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Rachel Lu

Will China’s New Leadership Loosen Its Grip on Mainstream Media?

The Beijing headquarters of China Central Television. (Expectmohr/Flickr)

For regular viewers of China Central Television (CCTV) who have grown used to its formulaic propaganda, the past week has brought refreshing changes to its news coverage, and China’s astute online commentators are openly wondering–could this be a bellwether for reforms under China’s new leadership?

A popular joke summarizes the usual CCTV news coverage in three parts: Our leaders are busy, our people are happy, and foreigners live in complete misery. News items considered negative or sensitive are usually censored to present a “harmonious society.”

With the rise of social media in China, “negative” news emerges on a regular basis on the Internet because censors have trouble keeping up with the speed and reach of the powerful new medium. However, since censors still have full control over traditional Party mouthpieces like CCTV, any liberalization of CCTV’s news coverage is seen by many as a sign of approval from the top.

Some of the recent stories covered by CCTV include the case of Ren Jianyu, a young man sent to hard labor for Internet speech, the illegal detention of petitioners in Yunnan, the case of a man who resisted forceful demolition of his property, and the fact that Vietnam now requires its officials to publicize their asset holdings.

Most of these stories broke on China’s social media, and some were subsequently picked up by local newspapers. However, the coverage by CCTV is seen as significant because it is the official national channel that carries the Party’s message to its rank and file, as well as ordinary citizens, in every corner of China.

Signs of things to come?

@贪玩砍脸 wrote on Sina Weibo, China’s Twitter, “CCTV’s recent news reports discussed what is usually considered ‘negative news’ and the coverage was quite sharp and deep. The 7 p.m. newscast even reported on public opinion on the Internet. Media is the Party’s mouthpiece, so this is a sign of new policies under Xi Jinping and Li Keqiang.” Noting the popularity of social media, @逆来顺兽 added, ”Seems like CCTV’s newscast wants to compete with Weibo for ratings!”

@圆圈媛媛 agreed, “I’ve noticed the change in the editorial selection and coverage of news items on official media. Maybe it’s opportunistic, but it is indeed a good thing.” @ice_and_fire was hopeful that this heralds more to come: “A “New Deal” under Xi and Li, new policies  for CCTV. I’m waiting for the day that controls over Internet speech would be relaxed too.”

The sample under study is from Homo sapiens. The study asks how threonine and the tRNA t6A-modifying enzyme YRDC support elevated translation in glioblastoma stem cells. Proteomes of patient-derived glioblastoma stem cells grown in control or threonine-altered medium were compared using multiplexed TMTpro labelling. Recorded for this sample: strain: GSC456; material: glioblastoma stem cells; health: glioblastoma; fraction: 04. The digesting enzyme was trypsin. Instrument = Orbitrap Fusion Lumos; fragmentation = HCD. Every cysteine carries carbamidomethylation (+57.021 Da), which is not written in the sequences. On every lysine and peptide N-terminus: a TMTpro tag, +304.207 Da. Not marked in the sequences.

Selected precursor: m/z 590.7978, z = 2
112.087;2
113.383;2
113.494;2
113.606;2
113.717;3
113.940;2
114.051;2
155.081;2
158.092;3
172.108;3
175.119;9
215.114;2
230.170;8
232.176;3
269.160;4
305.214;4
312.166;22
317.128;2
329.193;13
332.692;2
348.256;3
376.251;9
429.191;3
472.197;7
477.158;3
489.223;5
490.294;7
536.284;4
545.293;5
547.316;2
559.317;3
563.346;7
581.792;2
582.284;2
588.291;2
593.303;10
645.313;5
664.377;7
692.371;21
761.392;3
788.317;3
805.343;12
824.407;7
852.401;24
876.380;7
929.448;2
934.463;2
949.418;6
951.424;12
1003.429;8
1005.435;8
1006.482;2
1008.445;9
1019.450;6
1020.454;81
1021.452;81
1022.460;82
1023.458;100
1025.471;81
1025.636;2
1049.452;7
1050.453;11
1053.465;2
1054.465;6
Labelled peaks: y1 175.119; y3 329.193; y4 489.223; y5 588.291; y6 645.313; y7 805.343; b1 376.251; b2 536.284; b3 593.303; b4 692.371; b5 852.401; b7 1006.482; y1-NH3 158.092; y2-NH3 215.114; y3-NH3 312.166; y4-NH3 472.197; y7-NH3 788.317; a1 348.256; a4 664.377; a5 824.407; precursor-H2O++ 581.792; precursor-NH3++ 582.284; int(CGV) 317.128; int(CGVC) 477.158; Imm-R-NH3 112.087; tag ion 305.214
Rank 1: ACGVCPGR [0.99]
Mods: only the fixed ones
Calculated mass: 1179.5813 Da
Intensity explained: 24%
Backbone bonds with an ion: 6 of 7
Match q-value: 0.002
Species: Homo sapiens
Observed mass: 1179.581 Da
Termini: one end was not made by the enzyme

Not so fast

Others are less impressed. @李小飞 cautioned, “Note that some of these reports are targeting local governments, so another interpretation is that the power of the local governments have grown and the power struggle between central and local governments has intensified.” @贺延光 cited previous signs of liberalization that never amounted to much: “Need to wait and see. In 2003 [when Hu Jintao and Wen Jiabao first took power], two top officials were fired over the SARS fiasco and CCTV reported on a Chinese navy submarine disaster.”

@yenlee remembered that high hopes for reform in Hu and Wen’s early days were gradually extinguished over the years, writing in English, “The same speaking Hu Wen New Deal was told us in the before ten years , we must stop so trust CCP Party . It`s a trap. [Sic]”

@海洋律师 was also pessimistic, “Recently the reports on CCTV and major newspapers are quite bold, and some think that’s a positive sign. I don’t really agree. Looking back, they often put out smoke screens before they do something and see how the public reacts. If the reaction is what they like, they will continue, but if the reaction is not to the taste of the decision-makers, they will tighten up immediately! And who knows who will get into trouble in the process. Let’s wait and see!”

Words of caution and history lessons have not dampened hopes of some Internet users. @Ly2046RQ wrote with enthusiasm, ”I salute a ‘New China’ and the thriving new leadership. The Xi and Li leadership will bring us a different China. Believe, if we can only believe, that China will no longer be covered by a dark cloud in the near future, and instead thrives as a bamboo shoot after the rain. I believe I can see it. I believe it!” @同样的心123 was also hopeful, “A little spark of hope! Please don’t let it go out in the wind.”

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Rachel Lu

Rachel Lu is a co-founder of Tea Leaf Nation. Rachel traces her ancestry to Southern China. She spent much of her childhood memorizing Chinese poetry. After long stints in New York, New Haven and Cambridge, she has returned to China to bear witness to its great transformation. She is currently based in China.